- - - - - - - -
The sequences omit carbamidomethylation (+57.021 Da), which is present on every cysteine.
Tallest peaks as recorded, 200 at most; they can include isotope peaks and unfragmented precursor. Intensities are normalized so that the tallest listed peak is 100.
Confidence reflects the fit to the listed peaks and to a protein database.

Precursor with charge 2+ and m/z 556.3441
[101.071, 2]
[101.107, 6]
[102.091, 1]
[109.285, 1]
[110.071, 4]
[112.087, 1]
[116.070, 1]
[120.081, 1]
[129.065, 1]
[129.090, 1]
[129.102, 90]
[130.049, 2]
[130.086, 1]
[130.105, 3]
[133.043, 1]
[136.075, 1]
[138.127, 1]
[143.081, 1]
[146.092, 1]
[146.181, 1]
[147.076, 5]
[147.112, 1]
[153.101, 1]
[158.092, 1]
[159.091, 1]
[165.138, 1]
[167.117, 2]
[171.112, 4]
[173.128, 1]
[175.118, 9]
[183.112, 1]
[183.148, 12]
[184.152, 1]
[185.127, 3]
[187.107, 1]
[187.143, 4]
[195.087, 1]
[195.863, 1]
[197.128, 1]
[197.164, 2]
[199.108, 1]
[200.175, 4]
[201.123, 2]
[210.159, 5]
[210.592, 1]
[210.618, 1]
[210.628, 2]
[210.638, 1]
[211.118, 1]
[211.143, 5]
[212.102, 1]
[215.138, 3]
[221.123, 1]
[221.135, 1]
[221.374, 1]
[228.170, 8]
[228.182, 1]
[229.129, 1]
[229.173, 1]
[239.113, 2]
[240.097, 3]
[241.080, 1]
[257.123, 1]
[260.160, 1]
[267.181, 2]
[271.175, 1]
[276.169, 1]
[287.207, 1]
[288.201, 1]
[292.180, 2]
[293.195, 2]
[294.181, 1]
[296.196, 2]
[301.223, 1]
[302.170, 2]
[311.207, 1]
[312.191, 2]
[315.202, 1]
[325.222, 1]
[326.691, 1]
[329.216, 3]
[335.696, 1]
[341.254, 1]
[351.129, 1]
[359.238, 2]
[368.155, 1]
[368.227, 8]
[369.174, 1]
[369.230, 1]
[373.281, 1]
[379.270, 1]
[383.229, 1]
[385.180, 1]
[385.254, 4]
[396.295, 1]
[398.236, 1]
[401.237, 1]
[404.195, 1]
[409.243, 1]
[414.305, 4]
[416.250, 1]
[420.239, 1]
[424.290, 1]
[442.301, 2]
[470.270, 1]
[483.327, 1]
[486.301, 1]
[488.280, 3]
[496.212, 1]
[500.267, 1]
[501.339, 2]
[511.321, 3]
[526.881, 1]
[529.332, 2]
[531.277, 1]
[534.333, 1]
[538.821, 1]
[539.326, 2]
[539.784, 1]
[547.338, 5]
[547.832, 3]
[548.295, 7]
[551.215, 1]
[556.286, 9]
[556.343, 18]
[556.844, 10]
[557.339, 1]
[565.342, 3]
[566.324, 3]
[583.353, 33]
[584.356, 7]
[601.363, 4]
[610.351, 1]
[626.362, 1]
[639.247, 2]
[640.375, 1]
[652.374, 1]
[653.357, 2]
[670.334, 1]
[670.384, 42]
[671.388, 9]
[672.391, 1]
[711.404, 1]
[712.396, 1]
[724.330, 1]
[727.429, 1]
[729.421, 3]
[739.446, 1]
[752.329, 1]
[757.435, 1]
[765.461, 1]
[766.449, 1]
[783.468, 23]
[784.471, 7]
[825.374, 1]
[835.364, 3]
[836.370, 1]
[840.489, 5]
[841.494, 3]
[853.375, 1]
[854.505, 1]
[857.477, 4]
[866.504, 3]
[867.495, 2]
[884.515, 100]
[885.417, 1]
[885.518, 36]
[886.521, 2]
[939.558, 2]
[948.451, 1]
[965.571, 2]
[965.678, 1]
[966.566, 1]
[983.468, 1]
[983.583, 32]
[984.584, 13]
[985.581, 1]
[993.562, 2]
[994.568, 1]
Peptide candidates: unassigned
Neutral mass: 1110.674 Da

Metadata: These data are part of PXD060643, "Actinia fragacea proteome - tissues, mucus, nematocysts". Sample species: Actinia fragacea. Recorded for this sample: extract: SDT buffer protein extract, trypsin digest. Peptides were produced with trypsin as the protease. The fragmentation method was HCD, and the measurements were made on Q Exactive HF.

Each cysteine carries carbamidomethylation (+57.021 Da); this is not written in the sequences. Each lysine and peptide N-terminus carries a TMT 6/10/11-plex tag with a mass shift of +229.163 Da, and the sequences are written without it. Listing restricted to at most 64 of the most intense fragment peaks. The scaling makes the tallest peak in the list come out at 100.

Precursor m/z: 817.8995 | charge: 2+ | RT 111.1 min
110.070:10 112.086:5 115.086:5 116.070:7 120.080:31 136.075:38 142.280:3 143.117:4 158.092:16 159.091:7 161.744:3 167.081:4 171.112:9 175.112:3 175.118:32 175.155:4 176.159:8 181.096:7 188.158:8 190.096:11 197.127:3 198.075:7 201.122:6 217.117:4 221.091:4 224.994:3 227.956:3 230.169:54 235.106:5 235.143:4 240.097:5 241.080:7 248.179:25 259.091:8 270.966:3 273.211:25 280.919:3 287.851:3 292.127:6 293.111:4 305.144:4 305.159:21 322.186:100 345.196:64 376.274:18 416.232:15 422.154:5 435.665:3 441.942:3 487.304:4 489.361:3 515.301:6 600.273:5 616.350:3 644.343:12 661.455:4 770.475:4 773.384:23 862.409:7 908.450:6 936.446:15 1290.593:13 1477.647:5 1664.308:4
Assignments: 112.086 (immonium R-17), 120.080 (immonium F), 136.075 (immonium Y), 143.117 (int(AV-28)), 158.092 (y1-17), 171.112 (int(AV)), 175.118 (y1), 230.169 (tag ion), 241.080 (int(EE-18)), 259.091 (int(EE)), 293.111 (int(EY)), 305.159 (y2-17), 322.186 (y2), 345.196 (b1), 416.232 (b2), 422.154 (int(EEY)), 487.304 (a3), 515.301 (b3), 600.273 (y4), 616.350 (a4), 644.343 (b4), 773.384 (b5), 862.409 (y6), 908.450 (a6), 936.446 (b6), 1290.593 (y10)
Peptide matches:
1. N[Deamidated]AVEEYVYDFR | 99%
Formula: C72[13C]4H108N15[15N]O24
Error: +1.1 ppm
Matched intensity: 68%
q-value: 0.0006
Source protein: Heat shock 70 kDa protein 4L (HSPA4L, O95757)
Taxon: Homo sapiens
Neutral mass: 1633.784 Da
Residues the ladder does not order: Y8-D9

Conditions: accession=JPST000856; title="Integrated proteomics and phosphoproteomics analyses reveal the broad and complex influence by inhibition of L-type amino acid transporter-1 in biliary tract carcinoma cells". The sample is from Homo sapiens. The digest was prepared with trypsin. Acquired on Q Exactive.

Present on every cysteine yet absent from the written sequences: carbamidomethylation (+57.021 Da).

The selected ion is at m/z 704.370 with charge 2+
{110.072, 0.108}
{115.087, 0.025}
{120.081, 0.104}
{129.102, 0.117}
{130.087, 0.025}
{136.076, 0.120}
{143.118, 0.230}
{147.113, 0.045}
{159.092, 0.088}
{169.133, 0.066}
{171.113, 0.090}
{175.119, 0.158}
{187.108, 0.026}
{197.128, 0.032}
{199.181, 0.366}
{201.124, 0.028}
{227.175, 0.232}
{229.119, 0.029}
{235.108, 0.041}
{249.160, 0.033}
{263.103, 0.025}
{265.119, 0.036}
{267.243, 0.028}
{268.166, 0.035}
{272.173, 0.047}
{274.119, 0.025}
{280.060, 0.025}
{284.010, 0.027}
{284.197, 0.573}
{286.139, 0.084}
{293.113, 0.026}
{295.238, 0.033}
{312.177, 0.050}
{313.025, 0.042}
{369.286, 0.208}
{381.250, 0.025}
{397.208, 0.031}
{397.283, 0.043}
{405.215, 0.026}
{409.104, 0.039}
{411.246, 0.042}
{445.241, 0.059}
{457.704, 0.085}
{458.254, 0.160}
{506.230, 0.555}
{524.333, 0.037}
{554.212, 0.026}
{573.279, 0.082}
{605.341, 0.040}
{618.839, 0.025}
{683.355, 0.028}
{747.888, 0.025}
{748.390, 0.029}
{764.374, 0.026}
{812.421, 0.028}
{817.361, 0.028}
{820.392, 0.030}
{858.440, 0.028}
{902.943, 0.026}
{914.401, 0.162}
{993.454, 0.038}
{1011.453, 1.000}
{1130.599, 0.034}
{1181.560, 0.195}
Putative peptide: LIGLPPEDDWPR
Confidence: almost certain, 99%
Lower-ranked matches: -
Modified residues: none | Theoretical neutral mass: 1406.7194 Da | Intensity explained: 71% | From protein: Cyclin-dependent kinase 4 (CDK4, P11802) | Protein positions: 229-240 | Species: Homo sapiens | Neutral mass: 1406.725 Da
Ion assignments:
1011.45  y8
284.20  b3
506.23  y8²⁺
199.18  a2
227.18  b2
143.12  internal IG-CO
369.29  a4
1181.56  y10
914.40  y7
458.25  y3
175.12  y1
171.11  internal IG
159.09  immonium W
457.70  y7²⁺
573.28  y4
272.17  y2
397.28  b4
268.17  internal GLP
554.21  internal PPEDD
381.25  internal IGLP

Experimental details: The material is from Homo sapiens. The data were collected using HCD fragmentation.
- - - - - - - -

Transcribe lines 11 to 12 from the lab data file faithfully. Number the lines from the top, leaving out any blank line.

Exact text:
[116.070, 1]
[120.081, 1]